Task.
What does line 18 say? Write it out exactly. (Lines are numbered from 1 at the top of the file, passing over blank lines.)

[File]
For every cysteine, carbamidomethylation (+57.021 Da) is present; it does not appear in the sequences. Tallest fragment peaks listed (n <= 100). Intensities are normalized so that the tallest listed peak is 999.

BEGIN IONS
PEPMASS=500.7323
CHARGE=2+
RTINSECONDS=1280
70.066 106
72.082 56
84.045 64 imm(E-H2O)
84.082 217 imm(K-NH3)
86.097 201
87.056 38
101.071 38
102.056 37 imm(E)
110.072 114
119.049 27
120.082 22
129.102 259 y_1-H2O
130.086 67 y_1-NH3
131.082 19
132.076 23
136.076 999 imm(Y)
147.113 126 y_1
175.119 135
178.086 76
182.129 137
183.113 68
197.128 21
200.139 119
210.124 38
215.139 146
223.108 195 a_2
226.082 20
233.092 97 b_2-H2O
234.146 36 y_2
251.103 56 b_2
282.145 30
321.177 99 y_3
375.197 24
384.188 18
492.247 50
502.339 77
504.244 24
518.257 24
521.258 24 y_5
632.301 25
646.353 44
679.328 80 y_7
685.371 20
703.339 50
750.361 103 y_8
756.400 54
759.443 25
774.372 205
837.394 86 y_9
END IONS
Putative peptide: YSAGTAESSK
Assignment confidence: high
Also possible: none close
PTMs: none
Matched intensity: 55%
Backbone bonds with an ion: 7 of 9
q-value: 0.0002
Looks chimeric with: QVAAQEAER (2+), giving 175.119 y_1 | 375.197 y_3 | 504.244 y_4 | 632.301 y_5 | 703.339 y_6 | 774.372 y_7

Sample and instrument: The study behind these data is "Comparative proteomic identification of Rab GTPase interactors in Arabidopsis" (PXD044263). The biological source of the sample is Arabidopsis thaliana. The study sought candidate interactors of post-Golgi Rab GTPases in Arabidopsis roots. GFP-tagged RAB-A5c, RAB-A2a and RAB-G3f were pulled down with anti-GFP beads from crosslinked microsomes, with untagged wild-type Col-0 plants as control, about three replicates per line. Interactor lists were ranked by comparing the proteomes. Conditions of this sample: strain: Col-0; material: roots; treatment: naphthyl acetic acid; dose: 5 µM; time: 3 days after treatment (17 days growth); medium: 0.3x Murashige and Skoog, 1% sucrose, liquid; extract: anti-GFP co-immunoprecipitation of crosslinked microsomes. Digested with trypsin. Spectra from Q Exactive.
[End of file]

130.086 67 y_1-NH3